Earthquakes happen suddenly, with no warning and if strong enough, leaves massive destruction at its wake. Then the aftershocks follow. Little tremblers that are just as nerve wracking as they could be signaling another big one.
I use this analogy because this is how I felt after the stroke. I get anxious whenever I get a headache or a tingling in my hands or feet. Afterall, the stroke literally caused a shift in my brain.
Post Traumatic Stress Disorder (PTSD) has always been attributed to veteran soldiers returning from the harrowing experiences of war, survivors of tragedies such as accidents, personal assaults and natural disasters. What most don’t realize is that there are stroke survivors who also suffer from PTSD.
PTSD is a psychological disorder characterized by depression, anxiety, flashbacks and/or nightmares. This study indicated that 1 in 4 stroke survivors suffer from PTSD and yet, it is not a well researched field. Stroke survivors often have huge physical recoveries to tackle, their emotional health is often put on the back burner.
When I was discharged from the rehab hospital, my family was given resources to help me recover physically. Appointments and referrals were set up for physical, speech and occupational therapy. Medical pros had to check my home to see if it was accessible to me. My family was even “trained” to help me transfer in and out of my wheelchair. They were given information on how to keep me physically safe. I do not recall if my family was ever warned of the psychological toll specially PTSD.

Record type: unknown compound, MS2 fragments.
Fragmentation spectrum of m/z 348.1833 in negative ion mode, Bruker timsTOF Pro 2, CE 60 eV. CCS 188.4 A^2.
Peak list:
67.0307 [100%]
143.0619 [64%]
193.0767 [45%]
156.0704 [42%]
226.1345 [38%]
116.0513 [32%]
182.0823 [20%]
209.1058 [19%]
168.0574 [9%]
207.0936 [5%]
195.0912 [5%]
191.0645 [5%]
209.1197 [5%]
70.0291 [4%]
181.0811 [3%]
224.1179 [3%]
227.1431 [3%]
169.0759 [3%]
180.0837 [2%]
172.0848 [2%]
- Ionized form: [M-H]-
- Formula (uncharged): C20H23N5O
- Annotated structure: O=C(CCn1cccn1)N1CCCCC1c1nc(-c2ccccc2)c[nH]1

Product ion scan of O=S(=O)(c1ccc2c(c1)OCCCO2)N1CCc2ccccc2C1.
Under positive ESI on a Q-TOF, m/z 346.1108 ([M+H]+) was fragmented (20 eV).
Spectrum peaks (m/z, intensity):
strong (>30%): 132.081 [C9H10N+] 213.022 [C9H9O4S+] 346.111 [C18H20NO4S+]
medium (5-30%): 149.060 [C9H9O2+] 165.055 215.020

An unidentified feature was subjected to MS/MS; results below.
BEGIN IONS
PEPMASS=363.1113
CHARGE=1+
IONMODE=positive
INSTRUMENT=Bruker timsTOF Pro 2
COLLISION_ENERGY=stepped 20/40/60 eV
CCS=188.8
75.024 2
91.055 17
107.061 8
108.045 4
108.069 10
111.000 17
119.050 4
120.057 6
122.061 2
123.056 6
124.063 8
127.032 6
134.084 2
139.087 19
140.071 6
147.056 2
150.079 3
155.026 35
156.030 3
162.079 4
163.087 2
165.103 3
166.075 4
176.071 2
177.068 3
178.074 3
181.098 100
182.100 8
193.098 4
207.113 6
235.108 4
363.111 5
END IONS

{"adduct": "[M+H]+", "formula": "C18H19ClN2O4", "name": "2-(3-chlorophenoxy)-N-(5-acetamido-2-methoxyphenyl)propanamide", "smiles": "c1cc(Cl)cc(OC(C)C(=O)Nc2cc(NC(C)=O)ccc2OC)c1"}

The stroke was caused by a blood vessel that burst which flooded my brain with blood killing precious brain cells. This according to the pros, was a direct result of high blood pressure. Armando and I became vigilant about checking my blood pressure. If it was a bit high, I start panicking- which resulted in my pressure going higher. It was an ugly cycle. Every headache was surely a sign of another stroke. I would do the FAST (face, arm, speech, time to call 911) evaluation, but would be very upset because I cannot move my left arm, the left side of my face was numb and so was my leg. It was aggravating. I took a couple of ambulance rides to the ER only to be sent home embarrassed and upset. And inadvertently scaring my boys.
I read somewhere that lifting weights could cause strokes. I immediately emailed my neurologist, my primary care physician and my physical therapist my concern. I was working with a trainer and weight training. They all told me to chill the fuck out (okay, in a very medically polite way) Mind you, I wasn’t lifting anything over 10 lbs. I could not even hold a 5 lb dumbell with my left hand. Ha!
After three years, I have managed to calm down. I still fear that a headache (which I don’t get often thank God!) is signaling another stroke. I have a nagging fear that I will have another stroke and that one will leave me in a vegetative state. These little aftershocks haunt me in my dreams too. I relive the moment I had the stroke and I wake up screaming. Will I ever be able to NOT think about another stroke? I doubt it. This is a reality I now live with.
However, I will not allow these aftershocks to stop me in my tracks. I take many precautions so that a stroke will not get me again. I eat healthy, exercise and avoid stress (yeah, that one is not happening).
For anyone reading who is a stroke survivor, please know that the fear of having “another one “ is not irrational. The anxiety is very real. Our fear is valid. Know that you are not alone.